How To Tell When Your Child Is Ready To Potty Train
Let’s face it, we’re all dummies when we start potty training our kids. And if you’ve landed on this page, you may be desperate for some expert advice on how you can get your kid to go in the bowl. So what makes me an expert, you ask? Well, I’ve potty trained one child with success, so clearly I now qualify as an expert. Come to think of it, I am also potty trained, so maybe I qualify as an expert twice over. In any event, I have combined my own experience with some seriously diligent Google research and free potty training charts, and now I am here to give my expert advice. If you have a one-year-old and you are wondering if you are behind the potty training ball, since you’ve heard that all over Europe and Asia there are 14-month-olds who are not just potty-trained, but they are wiping themselves AND reading head start books on the potty, I can dispel at least some of those rumors. My son started preschool in Europe with several (European) kids who were still struggling with the potty long after he was trained. And I have been in Asia and seen for myself what potty trained can mean there – that a child wears crotchless onesies for convenient on-the-go going.
The truth is, you can start potty training at any time. I have heard of some extremely brave (and weird? no judgments!) parents who start potty training their kids when they are infants. As a general rule, however, it’s important to understand that the earlier you start, the longer the process is generally bound to take. I recommend that you not even bother starting to try until you recognize the signs of potty-readiness in your child. So what are the signs, you ask? I am not an advocate of infant potty training so I am going to skip over the physical aspects here (your child can walk, stand, sit still for short periods of time, pull down his pants, etc.). But there are tell-tale signs that your toddler might be gearing up to get out of the diapers and get on the potty. Signs of Potty-Readiness
- Your child is interested in your bathroom habits
- Your child has relatively predictable and well-formed bowel movements
- Your child has dry periods of time indicating some basic bladder control
- It’s fairly obvious when your child is doing his business (grunting, hiding, crouching, etc.)
- Your child tells you when he goes and has words for both #1 and #2
- Your child wants to have his dirty diapers changed
Once your child has been signaling that he’s ready to use the potty, give it a try! Get him on the potty and see how it goes. But understand that this interest may still just be part of the preparation and not the actual act. When my son was around a year and a half, we bought a cute little potty that he loved sitting and reading on, and he would frequently tell us he needed to use it, only to sit on it and do nothing. This was all part of his preparation for the big act. Consider this period of time pre-training and utilize it to reinforce the bathroom habits in order to prepare your child for the main event. How, you ask? Bathroom Habits to Reinforce Before Training
- Let him sit on the potty when he asks, and don’t get frustrated when nothing happens. Put him in Pull Ups if he’s asking a lot and you don’t feel like changing diapers as often as he is interested.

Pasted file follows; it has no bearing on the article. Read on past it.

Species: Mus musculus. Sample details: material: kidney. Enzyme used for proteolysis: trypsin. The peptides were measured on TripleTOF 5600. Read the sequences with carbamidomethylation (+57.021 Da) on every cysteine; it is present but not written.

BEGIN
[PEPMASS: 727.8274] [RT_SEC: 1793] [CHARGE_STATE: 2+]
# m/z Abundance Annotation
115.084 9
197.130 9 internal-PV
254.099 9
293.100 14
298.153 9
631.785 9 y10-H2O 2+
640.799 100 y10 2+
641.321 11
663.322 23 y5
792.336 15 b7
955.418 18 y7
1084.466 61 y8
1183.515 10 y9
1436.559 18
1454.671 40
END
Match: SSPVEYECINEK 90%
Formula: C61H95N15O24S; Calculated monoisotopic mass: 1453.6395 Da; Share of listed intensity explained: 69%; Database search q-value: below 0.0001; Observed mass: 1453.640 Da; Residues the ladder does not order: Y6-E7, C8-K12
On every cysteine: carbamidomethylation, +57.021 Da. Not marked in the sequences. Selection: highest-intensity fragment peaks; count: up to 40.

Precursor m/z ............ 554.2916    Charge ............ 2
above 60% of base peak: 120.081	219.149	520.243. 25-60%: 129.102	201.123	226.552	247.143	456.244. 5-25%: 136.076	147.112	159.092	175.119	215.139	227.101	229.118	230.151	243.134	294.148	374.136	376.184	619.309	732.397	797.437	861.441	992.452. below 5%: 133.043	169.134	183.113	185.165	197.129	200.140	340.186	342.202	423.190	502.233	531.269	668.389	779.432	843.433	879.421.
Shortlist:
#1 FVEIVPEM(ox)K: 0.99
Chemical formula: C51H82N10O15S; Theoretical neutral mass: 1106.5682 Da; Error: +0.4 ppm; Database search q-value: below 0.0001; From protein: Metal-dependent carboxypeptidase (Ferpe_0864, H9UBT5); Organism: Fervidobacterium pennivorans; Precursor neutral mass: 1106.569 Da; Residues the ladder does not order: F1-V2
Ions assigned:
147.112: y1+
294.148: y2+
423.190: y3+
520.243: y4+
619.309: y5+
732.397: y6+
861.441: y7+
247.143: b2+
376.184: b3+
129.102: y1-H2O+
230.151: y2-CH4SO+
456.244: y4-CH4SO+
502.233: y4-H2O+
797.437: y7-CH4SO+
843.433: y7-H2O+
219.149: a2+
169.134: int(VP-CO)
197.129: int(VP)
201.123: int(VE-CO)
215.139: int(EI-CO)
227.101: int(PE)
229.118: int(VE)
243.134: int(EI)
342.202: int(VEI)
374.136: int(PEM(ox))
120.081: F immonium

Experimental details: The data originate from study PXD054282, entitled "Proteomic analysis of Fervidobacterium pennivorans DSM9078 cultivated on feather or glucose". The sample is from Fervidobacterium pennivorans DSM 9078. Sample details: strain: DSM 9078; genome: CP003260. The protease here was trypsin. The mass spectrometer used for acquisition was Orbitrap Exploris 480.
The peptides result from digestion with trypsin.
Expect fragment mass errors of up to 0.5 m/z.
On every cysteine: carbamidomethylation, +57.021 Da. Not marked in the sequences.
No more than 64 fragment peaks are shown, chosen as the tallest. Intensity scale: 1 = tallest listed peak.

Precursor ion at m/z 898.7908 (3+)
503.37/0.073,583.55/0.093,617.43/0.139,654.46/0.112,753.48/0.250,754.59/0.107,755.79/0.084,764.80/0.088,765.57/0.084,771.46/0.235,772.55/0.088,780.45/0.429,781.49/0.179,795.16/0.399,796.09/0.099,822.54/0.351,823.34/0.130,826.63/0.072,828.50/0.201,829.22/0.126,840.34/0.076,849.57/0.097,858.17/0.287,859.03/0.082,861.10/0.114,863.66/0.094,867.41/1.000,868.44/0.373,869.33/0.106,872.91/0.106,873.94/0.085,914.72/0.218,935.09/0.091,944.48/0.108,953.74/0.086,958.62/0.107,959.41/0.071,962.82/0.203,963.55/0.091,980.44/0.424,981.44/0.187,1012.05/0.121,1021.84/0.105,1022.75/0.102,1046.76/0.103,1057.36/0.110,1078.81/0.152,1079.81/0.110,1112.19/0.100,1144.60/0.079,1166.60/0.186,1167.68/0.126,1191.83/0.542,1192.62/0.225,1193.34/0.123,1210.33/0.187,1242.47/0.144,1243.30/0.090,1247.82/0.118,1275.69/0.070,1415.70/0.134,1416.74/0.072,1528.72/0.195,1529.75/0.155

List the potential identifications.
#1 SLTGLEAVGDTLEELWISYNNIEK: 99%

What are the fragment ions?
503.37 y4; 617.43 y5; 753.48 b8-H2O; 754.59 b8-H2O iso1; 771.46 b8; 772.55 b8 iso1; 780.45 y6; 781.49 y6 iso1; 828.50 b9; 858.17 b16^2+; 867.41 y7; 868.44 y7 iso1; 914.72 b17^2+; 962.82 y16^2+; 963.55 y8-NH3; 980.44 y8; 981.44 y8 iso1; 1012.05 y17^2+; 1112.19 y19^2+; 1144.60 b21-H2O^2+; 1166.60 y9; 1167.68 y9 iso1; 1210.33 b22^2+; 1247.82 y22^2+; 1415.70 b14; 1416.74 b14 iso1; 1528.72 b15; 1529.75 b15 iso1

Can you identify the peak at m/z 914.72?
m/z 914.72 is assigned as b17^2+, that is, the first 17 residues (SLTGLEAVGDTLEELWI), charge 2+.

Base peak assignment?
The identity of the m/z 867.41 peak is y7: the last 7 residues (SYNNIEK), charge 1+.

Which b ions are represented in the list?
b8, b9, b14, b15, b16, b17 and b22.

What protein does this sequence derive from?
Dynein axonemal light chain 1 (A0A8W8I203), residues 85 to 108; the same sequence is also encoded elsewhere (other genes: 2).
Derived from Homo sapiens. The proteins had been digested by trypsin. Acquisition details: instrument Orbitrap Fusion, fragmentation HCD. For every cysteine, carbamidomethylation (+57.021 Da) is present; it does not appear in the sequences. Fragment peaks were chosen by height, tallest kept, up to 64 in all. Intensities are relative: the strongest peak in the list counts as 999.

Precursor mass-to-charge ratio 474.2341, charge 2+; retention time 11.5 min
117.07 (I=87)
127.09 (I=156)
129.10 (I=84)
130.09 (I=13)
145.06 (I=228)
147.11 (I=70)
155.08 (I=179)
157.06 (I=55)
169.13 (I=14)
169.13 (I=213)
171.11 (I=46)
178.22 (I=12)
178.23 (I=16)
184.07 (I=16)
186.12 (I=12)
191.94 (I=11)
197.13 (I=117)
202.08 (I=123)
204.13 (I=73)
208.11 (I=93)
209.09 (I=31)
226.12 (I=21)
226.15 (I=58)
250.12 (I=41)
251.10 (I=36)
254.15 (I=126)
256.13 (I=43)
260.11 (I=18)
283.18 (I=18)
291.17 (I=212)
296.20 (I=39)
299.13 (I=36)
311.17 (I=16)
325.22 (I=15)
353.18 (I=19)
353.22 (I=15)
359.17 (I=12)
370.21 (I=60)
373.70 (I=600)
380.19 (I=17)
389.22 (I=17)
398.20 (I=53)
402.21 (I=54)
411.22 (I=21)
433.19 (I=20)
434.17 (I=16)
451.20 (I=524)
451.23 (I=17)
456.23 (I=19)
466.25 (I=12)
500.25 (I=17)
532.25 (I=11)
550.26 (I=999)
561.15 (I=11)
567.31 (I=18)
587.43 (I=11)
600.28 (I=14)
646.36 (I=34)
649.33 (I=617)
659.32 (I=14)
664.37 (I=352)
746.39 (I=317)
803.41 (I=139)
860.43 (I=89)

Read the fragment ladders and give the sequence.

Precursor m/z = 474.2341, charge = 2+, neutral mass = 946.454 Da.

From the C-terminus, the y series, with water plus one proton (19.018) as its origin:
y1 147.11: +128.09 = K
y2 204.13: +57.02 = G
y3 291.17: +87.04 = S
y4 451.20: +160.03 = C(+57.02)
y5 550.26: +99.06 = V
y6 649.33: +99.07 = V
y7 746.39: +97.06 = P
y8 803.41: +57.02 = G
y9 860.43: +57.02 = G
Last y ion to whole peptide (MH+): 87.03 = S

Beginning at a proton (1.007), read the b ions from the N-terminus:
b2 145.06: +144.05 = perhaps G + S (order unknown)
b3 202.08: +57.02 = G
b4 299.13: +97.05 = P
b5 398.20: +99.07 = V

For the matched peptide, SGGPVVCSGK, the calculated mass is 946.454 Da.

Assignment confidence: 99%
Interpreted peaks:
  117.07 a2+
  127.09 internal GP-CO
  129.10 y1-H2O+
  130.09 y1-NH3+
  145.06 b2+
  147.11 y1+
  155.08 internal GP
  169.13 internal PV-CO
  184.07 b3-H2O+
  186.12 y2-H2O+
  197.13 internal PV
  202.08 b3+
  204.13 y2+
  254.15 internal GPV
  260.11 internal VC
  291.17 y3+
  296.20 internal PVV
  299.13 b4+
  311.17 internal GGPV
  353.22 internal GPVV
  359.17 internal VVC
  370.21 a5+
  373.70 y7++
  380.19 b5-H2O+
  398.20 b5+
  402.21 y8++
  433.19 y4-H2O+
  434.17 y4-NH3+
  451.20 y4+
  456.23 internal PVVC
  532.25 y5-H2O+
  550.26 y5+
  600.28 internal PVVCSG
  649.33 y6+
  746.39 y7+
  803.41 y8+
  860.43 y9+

- Let him help – kids love to pull off toilet paper and mimic wiping. Ripping and throwing away are two favorite toddler pastimes. It has the added benefit of entertaining your toddler if you are otherwise unwell.
- Invite him into the bathroom with you and let him watch the process (as if you actually have to invite him). Explain what you are doing as you do it. It’s important to remember during the potty training process that there is no dignity in parenthood.
- Praise him when he tells you he has gone to the bathroom. Even if it’s in his diaper. The very fact that he is telling you is a great indication that he is thinking about his bodily functions, and positive reinforcement is great for everyone.
- Let him hang around in a dirty diaper a little bit. I am not talking about to the point where you induce a diaper rash. But let him feel how uncomfortable running around in a super soggy diaper is, and he may start begging for the potty.
- Read to him about going to the potty. There are a lot of great books out there on the subject. Sure you’ll have to endure unrealistic artist renderings of poop, but reading to your kids is always good.
- Talk about the potty. With my son, at every diaper change we talked about how big he was getting and how soon there would be “No More Diapers!” This became a mantra around our house for several months before we even got into training.
It’s also important to remember that it is very natural for toddlers to begin expressing interest in the potty, and then just as quickly lose interest. When we first got my son his potty, he used it successfully a few times, and I thought, wow do I have this parenting thing nailed down! The second I thought it, my son lost all interest in the potty and wanted nothing to do with it. Instead of stressing about it, we followed his lead, and when he started expressing interest again 6 months later, we began the process all over again. Potty training is not a quick fix process – it will take patience and time. But if you start early on by talking about it, reading about it, and demonstrating how it’s all done, you’ll be off to a great start when you finally do decide to ditch the diapers. Stay tuned later this week for Potty Training Part II: 14 Tips and Tricks for Success, where we will let you in on some of the easy ways to encourage your child to get on the potty and off the diapers.